William F. Buckley Jr. was the foremost architect of the conservative movement that transformed American politics between the 1960s and the end of the century. When Buckley launched National Review in 1955, conservatism was a beleaguered, fringe segment of the Republican Party. Three decades later Ronald Reagan-who credited National Review with shaping his beliefs-was in the White House. Buckley and his allies devised a new-model conservatism that replaced traditional ideals of Edmund Burke with a passionate belief in the free market; religious faith; and an aggressive stance on foreign policy.
Buckley's TV show, Firing Line, and his campaign for mayor of New York City made him a celebrity; his wit and zest for combat made conservatism fun. But Buckley was far more than a controversialist. Deploying his uncommon charm, shrewdly recruiting allies, quashing ideological competitors, and refusing to compromise on core principles, he almost single-handedly transformed conservatism from a set of retrograde attitudes into a revolutionary force.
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Carl T. Bogus is professor of law at Roger Williams University and a nationally recognized expert on politics and law. His previous books include Why Lawsuits are Good for America and The Second Amendment in Law and History (editor). He lives in Washington, D.C.Review:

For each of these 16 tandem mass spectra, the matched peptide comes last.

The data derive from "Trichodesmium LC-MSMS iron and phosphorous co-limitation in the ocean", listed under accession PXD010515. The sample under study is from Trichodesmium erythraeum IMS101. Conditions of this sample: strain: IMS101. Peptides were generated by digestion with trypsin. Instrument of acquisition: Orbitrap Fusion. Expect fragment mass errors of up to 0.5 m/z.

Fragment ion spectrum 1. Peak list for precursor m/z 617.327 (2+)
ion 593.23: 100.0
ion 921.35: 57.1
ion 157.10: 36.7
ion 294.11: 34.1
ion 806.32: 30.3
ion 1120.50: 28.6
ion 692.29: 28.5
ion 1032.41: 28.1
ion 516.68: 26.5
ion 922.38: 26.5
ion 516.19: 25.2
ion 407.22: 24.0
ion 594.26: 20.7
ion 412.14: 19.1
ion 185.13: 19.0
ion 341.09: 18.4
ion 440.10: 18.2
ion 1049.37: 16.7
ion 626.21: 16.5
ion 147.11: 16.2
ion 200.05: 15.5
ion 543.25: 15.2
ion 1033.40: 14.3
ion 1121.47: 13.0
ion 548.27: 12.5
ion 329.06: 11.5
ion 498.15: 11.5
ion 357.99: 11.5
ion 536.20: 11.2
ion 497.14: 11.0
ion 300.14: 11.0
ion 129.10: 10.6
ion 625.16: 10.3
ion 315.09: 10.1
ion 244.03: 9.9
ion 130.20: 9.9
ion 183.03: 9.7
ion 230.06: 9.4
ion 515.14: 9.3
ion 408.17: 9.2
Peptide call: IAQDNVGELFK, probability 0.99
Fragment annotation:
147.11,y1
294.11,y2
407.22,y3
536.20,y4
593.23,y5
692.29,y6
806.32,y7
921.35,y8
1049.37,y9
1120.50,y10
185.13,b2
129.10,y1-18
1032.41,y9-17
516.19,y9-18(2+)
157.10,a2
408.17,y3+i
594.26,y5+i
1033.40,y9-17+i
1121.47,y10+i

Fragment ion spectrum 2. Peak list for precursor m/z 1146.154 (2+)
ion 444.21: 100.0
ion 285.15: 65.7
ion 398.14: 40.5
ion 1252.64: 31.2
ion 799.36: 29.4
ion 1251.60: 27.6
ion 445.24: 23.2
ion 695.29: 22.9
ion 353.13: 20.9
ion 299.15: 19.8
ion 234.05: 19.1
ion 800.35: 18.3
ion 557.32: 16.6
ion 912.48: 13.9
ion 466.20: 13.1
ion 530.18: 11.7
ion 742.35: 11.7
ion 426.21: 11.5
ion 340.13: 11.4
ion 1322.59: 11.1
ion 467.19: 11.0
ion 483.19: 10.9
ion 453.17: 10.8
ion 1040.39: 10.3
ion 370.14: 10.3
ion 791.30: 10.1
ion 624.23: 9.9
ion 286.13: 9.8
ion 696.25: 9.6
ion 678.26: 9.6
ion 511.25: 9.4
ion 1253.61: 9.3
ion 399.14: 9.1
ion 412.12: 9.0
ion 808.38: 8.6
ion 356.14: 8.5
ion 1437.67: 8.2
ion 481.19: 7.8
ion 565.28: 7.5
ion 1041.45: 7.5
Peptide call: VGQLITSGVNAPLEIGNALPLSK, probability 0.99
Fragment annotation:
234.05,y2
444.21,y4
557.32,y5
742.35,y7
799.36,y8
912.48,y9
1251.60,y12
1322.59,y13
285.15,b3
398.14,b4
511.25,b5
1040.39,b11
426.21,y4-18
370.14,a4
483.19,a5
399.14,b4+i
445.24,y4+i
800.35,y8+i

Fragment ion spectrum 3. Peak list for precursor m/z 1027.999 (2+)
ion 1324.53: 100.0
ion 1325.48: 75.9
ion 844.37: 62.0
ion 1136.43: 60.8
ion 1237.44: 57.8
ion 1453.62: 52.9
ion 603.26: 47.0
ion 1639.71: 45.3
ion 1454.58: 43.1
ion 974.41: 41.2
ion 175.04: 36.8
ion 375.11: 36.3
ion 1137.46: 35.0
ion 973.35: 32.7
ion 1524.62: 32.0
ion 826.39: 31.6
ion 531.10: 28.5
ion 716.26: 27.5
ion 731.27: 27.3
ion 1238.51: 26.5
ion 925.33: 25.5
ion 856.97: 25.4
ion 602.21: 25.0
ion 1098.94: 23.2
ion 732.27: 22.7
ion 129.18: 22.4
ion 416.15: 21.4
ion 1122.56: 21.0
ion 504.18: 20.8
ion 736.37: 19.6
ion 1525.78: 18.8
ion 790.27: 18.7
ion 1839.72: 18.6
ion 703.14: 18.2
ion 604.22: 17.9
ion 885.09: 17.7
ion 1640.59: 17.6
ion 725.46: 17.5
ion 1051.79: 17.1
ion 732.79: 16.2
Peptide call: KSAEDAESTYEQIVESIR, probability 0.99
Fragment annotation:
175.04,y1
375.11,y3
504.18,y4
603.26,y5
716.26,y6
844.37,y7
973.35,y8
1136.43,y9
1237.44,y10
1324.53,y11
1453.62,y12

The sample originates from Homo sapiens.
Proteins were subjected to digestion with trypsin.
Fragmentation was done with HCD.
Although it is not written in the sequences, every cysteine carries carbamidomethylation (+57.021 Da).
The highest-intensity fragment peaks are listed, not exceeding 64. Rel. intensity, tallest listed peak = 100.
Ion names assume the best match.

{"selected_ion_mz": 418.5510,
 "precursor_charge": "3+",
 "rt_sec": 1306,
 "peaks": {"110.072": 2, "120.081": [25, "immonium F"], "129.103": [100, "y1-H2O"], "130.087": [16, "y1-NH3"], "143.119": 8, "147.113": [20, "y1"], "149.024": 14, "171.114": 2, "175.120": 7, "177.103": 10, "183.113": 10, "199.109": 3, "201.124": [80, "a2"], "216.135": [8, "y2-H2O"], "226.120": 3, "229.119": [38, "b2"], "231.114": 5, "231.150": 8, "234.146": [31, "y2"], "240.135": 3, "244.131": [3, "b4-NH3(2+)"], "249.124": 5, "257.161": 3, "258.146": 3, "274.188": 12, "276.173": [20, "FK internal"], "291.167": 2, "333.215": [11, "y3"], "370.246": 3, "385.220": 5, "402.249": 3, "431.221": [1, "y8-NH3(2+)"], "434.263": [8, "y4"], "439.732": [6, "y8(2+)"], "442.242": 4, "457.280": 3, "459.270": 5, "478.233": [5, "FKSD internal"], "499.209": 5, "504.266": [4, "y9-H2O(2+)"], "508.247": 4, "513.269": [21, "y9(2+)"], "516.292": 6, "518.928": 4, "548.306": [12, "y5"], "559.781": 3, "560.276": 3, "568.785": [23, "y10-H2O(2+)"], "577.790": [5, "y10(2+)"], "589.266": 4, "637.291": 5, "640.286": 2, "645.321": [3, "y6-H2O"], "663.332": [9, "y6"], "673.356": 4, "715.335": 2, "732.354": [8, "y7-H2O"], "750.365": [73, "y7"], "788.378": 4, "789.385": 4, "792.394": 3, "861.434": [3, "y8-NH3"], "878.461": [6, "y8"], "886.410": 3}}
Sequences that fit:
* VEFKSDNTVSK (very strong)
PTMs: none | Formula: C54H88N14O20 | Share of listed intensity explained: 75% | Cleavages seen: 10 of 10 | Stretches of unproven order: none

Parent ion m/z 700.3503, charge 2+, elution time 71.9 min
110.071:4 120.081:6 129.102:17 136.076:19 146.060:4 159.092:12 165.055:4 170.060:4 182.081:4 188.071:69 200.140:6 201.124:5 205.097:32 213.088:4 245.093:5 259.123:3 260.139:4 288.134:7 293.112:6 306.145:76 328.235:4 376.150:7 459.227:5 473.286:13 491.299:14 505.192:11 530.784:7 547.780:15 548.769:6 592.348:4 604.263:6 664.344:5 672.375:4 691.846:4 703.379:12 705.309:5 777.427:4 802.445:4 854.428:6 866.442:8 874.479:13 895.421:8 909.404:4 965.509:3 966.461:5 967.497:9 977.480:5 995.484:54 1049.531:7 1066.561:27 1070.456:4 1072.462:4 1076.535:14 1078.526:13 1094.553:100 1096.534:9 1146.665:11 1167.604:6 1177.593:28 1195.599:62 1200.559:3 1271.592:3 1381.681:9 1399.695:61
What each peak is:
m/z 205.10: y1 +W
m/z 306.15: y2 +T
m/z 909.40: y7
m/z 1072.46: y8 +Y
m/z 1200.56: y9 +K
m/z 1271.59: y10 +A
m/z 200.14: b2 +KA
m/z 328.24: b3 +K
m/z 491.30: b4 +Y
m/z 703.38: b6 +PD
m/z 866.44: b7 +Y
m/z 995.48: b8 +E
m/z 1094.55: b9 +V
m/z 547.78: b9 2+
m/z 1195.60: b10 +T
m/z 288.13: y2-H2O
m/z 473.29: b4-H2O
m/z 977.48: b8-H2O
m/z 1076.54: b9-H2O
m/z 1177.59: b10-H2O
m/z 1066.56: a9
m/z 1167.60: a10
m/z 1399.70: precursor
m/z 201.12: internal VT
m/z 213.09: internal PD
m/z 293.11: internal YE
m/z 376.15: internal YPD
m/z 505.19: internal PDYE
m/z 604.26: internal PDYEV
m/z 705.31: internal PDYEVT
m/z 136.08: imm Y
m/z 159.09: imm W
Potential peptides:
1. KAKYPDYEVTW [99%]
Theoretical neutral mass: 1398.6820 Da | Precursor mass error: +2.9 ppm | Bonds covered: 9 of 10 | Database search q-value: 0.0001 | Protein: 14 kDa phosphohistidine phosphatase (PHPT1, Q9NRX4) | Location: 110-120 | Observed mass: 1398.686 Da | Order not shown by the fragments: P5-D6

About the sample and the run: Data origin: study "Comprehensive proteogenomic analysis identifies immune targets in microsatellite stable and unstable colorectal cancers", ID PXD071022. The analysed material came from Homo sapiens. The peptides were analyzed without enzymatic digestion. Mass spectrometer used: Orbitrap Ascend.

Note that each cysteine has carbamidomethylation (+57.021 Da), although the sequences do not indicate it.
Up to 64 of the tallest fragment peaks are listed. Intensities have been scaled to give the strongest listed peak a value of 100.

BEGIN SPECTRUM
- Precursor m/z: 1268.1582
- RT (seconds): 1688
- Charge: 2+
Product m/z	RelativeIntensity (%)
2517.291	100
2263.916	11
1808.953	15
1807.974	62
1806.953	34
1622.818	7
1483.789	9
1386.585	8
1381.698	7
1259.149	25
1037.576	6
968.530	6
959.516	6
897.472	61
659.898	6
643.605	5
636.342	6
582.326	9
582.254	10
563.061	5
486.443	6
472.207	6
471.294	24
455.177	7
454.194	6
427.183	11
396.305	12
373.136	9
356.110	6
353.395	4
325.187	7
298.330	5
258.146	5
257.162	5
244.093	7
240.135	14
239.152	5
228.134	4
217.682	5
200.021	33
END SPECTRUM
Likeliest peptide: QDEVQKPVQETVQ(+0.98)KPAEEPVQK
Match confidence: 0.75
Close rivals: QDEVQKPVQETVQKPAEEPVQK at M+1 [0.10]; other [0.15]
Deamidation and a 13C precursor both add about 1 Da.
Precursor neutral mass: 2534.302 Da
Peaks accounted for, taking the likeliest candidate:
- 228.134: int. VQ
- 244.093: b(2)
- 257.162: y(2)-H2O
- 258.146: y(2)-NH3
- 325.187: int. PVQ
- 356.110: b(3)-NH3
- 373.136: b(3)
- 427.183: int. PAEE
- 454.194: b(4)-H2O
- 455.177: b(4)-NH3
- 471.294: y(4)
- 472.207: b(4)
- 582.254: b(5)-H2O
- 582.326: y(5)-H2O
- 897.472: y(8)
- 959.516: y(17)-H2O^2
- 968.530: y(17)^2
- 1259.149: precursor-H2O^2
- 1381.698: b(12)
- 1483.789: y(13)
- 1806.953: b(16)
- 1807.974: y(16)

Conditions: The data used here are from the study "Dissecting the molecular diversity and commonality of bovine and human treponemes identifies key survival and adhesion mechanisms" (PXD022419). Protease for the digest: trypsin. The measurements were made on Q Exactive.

"How liberals should write about conservatives."—New York Times Magazine"Remarkably perceptive... Mr. Bogus rises to the occasion, crafting a formative biography and history that is not only interesting and relevant, but an essential study of Buckley and the post-World War II conservative movement. This is an important book. Anyone, of any political stripe, interested in learning more about the rise of conservatism as a movement in the mid-20th century needs to read Carl T. Bogus‘ Buckley."—Washington Times "[Bogus’] discussion of the various intellectual players is well informed, and he makes a useful contribution to understanding the contending variations of modern American conservatism."—New York Times Book Review “Worth reading”—James B. Burnham, Pittsburgh Post-Gazette"Bogus makes skillful use of unpublished letters and other contemporaneous literature to evoke the postwar furors that informed Buckley’s early career and that prompted his famous battle cry, in National Review’s inaugural issue, to stand athwart history, yelling ‘Stop!’"—Washington Post"Bogus capably mixes admiration with critique"—New Republic "A thoughtful blend of biography and intellectual history ... Bogus vividly encapsulates how radically Buckley ‘changed America’s political realities ... a feat so great that it is almost impossible to overstate.’"—Publishers Weekly "This is an insightful book that will please anyone interested in midcentury American history and politics. Anyone serious about political philosophy will learn from it. Highly recommended."—Library Journal (starred) “Carl T. Bogus has given us a very fine biography of William F. Buckley Jr., the founder and central figure of the American conservative movement. Without Buckley we might not have had the Reagan presidency. As editor of National Review, columnist, author of many books, and host of the TV show Firing Line, Buckley seemed to be everywhere. Nothing like this had happened in American history.”—Jeffrey Hart, Professor of English Emeritus, Dartmouth College; former senior editor, National Review; author, The Making of the Conservative Mind; National Review and its Times "I found this book to be well-written,well-informed, and fair minded. Carl Bogus is very solid on the various forms of conservatism in the 50s and 60s and Buckley’s role in defining his version. He also includes terrific, lengthy passages on Vietnam, civil rights, Reagan, Mayor Lindsay, Ayn Rand, and Russell Kirk."—James Patterson, Brown University, Bancroft Prize-winning author of Grand Expectations: The United States, 1945–1974 “Carl Bogus has given us a terrific new book on William F. Buckley that is neither hagiography nor ideological axe-grinding. Buckley is a serious and thoughtful discussion of the nature of modern American conservatism and Buckley's role in shaping it. Liberals and conservatives will both gain immensely from this readable and entertaining work of scholarship.”—Vincent J. Cannato, author of The Ungovernable City: John Lindsay and his Struggle to Save New York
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